Claire Corlett

Fish Food, Fish Tanks, and More
Why this deep sea fish has scientists stumped 🤔 – BBC

Why this deep sea fish has scientists stumped 🤔 – BBC

It’s a deep-sea dragon fish. The red spot
just below the eye is a photo for a light emitting organ. Even Robeson has
never seen it in action before. The deep sea dragon is only 10 centimeters in
length but Robeson is keen to find out how its light producing organ works. To
seed the photo for in action they’ll need some highly specialized equipment. The red light emitted by the photo 4 is
too weak to register on an ordinary camera but the team has developed one
that is 600 times more sensitive. Tested outside on a clear night it produces an
astonishingly sharp image of the stars so it should be able to detect the light
produced by bioluminescent animals. The team have set up a filming tank in a
dark room with water that’s kept at the same temperature as the deep ocean. With
any luck the dragon fish should behave relatively naturally in these conditions. Under normal lights the fascinating
creature lives up to its name it looks truly fearsome and the two
photophores are clearly visible under each eye but in the dark
the photophores light up. They glow in unison one red and the other blue and
then a surprise. This is something that no one has ever
seen before. “That’s unexpected and it’s interesting.” It’s a spectacular
display but what is its function? It could be to frighten off a predator but
no one knows. We may not find the answer for many years yet.

100 comments on “Why this deep sea fish has scientists stumped 🤔 – BBC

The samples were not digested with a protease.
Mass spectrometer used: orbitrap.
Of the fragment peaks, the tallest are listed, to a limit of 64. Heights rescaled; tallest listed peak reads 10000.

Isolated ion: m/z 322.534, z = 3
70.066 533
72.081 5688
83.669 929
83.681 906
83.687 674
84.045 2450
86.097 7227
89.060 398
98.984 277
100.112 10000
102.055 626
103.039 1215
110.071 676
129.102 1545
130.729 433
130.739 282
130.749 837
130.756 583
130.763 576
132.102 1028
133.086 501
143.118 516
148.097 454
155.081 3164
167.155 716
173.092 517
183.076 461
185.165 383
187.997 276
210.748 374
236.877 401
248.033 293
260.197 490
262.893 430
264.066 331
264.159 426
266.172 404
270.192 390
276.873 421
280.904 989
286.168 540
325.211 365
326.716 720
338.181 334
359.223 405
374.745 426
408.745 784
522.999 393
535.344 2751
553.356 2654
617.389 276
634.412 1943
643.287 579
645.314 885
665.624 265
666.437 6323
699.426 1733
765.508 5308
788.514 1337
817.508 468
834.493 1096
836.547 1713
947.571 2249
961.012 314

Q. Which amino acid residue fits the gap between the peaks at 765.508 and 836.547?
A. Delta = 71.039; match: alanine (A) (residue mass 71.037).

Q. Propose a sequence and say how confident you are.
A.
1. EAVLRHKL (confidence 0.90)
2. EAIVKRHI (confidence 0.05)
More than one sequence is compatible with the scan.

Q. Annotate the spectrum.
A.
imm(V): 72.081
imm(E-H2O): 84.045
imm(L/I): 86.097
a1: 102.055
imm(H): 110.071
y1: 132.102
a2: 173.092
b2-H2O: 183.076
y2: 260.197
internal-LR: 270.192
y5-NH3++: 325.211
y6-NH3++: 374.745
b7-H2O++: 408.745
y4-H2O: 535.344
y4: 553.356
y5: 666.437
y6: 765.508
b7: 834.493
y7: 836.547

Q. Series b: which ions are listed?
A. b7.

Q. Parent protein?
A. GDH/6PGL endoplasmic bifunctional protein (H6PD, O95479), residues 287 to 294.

1. Wouldnt the pressure differential of normal atmosphere compares to the deep sea be too great for the creature to be comfortable?

  2. I would never understand how anyone could dislike anything David attenborough makes some real depressing people out there

  3. When this all body flashing appears, the mouth opens and the whole body contract down the animal. Makes me think it is related to a kind of prey acquisition like 'suck with the mouth a prey visually stunt by the whole body flash, contracting the body under may serve to cut the most usual way a prey might use to escape sudden danger. Contracting the body downward is also more useful than contracting upward because it gives 'more skin' to the mouth when it open for a big prey.

  4. I was like "Holy shit that's terrifying. Never going swimming again"

    And then the narrator said it was 10 cm long

  5. This display obviously has some ritual function. Oh biology, not archaeology? This display is obviously used to frighten off predators.

  6. God is all wise & all knowing.. Praise the Lord for he has all the knowledge & purpose. We see his wisdom through these animals. There's a lot we don't know!

  7. That’s the mother.

  8. It's probably a baby. I bet they grow to like 8 feet long, have venomous fengs and eat dolphins when fully grown.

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